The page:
AUTHORLINK: Okay, great. How do you take constructive criticism? Do you take it on the chin or to heart? Who was your first reader?
HOGAN: I’m always seeking to learn and to improve my writing, and so I need to listen to constructive criticism (although it’s not always easy!). I trust both my agent and my editor completely, so I know that if they’re asking me to change anything they have good reason for doing so. My first reader is always my writing buddy, Peter, who also writes and owns an antiquarian bookshop.
AUTHORLINK: Did you have any input on the cover? It’s beautiful and fits perfectly with its charming warmth.
HOGAN: I was fully consulted about the cover but was happy to leave it in the very capable hands of the team at Two Roads. I was extremely lucky to have some amazing people working on the design including a very talented artist who creates sculptures from paper and made the beautiful roses on the cover.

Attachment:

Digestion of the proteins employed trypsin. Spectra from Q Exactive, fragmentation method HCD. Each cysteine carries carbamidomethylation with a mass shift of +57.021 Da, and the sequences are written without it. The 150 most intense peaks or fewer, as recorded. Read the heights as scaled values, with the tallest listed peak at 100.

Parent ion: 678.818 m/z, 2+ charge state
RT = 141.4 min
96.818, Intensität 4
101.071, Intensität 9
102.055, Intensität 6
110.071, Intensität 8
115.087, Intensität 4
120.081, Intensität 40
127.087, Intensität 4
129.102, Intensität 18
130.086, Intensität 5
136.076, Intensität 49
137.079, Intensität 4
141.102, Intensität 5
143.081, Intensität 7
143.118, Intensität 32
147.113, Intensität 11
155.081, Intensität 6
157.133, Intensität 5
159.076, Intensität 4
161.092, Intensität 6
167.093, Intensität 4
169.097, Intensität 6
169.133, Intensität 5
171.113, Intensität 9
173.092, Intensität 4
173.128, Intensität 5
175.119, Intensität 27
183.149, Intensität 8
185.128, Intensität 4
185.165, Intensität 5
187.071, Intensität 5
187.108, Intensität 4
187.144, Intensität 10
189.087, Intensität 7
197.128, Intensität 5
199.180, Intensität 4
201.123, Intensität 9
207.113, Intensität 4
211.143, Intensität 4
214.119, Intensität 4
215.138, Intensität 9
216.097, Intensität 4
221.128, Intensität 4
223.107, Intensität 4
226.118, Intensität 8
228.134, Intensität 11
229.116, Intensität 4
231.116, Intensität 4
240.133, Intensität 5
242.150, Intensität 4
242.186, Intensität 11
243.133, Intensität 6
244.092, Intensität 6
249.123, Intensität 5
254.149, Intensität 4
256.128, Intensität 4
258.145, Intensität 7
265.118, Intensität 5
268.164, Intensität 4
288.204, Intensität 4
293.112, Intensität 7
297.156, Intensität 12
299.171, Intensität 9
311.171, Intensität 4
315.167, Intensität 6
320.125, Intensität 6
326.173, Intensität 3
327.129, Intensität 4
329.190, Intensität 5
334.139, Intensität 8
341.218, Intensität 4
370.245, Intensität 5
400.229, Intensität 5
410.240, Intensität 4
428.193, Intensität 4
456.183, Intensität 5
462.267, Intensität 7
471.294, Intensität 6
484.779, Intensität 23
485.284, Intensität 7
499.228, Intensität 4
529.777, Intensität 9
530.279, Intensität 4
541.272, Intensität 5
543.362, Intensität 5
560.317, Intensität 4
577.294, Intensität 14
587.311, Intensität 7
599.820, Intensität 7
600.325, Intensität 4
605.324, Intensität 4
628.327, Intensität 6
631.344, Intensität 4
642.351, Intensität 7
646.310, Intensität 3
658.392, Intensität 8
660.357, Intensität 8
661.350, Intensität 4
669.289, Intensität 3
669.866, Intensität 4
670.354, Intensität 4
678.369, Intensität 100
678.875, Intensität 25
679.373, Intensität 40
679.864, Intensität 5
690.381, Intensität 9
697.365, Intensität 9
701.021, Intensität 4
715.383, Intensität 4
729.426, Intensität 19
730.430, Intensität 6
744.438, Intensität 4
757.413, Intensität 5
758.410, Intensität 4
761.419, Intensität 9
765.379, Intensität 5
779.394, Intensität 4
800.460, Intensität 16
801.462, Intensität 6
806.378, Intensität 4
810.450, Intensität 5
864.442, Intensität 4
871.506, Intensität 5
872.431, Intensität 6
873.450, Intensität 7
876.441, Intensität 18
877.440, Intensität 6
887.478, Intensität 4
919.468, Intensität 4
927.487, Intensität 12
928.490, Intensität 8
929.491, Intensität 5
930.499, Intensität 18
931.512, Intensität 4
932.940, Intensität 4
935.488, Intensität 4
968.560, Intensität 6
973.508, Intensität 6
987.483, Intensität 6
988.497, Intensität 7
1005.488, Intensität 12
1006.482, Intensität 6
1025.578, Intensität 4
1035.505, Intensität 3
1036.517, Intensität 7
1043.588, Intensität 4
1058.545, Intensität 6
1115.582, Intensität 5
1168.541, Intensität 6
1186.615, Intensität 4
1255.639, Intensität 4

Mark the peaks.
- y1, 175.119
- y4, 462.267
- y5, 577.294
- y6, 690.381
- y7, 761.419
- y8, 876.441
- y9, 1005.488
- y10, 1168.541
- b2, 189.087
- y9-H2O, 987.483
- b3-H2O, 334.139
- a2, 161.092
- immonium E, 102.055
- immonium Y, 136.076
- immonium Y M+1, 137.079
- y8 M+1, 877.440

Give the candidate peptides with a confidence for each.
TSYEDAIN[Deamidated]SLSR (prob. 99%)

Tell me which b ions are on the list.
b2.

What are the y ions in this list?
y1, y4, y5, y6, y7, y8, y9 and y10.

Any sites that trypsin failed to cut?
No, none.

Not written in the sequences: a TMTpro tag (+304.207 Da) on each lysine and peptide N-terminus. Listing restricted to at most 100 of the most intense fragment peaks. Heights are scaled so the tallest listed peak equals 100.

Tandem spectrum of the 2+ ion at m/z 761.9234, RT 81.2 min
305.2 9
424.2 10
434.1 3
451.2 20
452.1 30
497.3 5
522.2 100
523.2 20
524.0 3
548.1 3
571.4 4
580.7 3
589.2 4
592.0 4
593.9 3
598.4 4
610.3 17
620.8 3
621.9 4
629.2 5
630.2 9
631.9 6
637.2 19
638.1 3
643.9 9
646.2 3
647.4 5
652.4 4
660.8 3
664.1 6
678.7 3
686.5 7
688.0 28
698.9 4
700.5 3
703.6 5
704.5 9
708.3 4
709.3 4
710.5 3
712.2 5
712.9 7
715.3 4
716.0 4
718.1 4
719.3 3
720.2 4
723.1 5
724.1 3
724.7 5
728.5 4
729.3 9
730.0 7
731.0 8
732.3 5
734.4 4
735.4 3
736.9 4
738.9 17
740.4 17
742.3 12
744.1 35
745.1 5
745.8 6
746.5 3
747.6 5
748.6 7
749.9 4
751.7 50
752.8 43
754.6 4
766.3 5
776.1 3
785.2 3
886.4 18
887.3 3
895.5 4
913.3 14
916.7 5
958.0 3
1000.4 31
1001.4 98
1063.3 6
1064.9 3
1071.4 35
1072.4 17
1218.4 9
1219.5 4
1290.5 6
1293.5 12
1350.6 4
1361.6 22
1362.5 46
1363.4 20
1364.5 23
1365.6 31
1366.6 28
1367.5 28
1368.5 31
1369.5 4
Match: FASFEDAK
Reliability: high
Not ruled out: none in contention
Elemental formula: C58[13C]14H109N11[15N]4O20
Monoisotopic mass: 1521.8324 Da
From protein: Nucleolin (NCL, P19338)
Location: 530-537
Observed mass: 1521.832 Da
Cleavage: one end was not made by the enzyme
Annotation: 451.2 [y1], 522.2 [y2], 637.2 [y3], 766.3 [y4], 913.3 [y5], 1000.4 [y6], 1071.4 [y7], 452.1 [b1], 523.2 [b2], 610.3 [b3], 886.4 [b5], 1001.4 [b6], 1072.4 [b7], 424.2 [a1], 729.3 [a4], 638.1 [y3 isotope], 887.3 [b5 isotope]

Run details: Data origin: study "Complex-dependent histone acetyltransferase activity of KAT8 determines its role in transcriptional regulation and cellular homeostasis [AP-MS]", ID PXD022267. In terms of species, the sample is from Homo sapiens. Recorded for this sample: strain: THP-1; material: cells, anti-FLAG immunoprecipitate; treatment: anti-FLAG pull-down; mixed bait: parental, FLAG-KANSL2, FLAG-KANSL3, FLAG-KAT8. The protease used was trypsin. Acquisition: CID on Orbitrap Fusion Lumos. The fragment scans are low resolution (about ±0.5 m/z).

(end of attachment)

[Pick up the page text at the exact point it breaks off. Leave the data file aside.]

AUTHORLINK: Do you have any ideas for who you would like to play the lead roles if it were ever picked up by a studio?
HOGAN: Of course! Tom Hanks or Colin Firth for Anthony, Tom Hiddleston and Bill Nighy for Bomber, Emily Blunt for Laura, Helena Bonham Carter for Eunice and Tom Hardy for Freddy.
AUTHORLINK: Perfect! Tell us about your next book, The Particular Wisdom of Sally Red Shoes (Two Roads, 3 May 2018) What is it about? How long did that one take to write? What are you working on now?
My second book took me about 12 months to complete and tells the story of Masha . . .